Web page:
There is probably much celebrating going on among the crowd that doesn’t see our current health care situation as a crisis. The number of uninsured Americans dropped in 2007, to 45.7 million people, from a high of 47 million in 2006. I’m sure there are people who will use this data to say that we don’t really have a health care problem in America, and that our “free market” system is alive and well.
But what will the numbers say a year from now, when 2008 data is counted? This hasn’t been the best year for a lot of Americans. The economy is less than robust, and when it comes down to a choice between food and health insurance, my bet is that food wins. So while the data from last year is encouraging, keep in mind that it doesn’t include the last eight months.
And to me, one of the most interesting parts of the census data is that the number of people covered by private individual and group health insurance decreased in 2007, while the number of people enrolled in public, government-run health insurance programs increased. The net result was more people with health insurance. I wonder if the data showing a decrease in the number of uninsured last year will be used to show that we don’t need more government interference in our health care system, as the problem seems to be righting itself.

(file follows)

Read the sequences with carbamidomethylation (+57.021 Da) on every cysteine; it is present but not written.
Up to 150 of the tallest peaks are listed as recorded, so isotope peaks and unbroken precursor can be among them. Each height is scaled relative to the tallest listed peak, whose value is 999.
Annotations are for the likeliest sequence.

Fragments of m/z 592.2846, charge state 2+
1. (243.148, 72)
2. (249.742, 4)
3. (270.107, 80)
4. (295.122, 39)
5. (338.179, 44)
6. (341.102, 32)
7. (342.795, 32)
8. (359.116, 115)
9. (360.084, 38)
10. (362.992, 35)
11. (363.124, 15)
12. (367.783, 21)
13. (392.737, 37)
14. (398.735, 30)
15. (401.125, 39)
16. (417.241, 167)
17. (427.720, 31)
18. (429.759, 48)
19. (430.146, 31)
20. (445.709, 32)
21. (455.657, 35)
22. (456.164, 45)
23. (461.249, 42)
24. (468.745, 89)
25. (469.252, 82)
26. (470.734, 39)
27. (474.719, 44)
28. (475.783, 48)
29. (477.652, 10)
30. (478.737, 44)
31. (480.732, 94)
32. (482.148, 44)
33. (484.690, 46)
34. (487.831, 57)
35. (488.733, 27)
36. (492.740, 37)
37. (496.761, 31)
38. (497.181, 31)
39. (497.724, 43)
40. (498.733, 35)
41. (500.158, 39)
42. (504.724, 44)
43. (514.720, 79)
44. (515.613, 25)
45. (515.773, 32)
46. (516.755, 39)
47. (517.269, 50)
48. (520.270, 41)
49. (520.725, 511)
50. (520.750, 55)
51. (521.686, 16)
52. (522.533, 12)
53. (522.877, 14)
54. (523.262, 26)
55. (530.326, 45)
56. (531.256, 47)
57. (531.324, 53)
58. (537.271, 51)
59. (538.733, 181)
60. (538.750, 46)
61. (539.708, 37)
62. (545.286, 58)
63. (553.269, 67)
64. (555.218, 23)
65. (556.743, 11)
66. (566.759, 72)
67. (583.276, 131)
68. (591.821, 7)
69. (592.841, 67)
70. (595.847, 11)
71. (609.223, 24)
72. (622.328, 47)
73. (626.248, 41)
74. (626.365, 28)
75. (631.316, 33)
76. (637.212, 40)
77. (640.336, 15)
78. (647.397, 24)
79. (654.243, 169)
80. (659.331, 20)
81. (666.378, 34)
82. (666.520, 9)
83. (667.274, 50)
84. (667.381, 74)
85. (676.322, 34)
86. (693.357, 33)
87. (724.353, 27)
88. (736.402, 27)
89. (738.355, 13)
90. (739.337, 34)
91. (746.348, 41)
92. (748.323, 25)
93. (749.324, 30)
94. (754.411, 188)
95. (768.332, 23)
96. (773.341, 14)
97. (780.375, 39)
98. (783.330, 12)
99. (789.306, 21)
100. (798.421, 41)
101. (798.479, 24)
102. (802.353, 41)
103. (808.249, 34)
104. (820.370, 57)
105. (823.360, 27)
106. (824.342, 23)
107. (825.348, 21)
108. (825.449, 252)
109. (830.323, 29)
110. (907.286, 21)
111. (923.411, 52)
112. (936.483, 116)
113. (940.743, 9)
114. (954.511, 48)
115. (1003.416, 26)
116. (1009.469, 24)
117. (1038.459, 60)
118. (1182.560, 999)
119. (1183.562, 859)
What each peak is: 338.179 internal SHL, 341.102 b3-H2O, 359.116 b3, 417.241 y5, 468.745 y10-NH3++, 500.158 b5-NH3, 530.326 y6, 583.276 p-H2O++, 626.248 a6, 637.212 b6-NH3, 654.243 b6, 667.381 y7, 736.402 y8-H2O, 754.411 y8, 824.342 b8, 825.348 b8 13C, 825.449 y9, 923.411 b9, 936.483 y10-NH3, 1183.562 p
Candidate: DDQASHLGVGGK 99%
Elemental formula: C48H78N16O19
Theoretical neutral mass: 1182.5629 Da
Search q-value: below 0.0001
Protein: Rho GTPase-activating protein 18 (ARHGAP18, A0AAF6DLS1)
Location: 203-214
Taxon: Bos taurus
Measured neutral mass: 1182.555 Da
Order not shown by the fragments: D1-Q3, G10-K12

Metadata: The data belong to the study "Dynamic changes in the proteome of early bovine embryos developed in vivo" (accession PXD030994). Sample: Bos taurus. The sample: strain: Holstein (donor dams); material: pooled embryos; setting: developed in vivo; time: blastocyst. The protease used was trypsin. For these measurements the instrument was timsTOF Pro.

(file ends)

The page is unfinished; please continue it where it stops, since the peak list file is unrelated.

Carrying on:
Even if we do see the bright side of these numbers – that fewer people were without health insurance last year than the year before – we still have a long way to go. People without health insurance or access to affordable health care face a significant risk, both to their health and to their financial wellbeing. As the pageantry of the DNC has unfolded this week here in Colorado, we’ve heard health care mentioned again and again. I’m optimistic that working on solutions will remain as much of a priority after the election as talking about it has been over the last several months.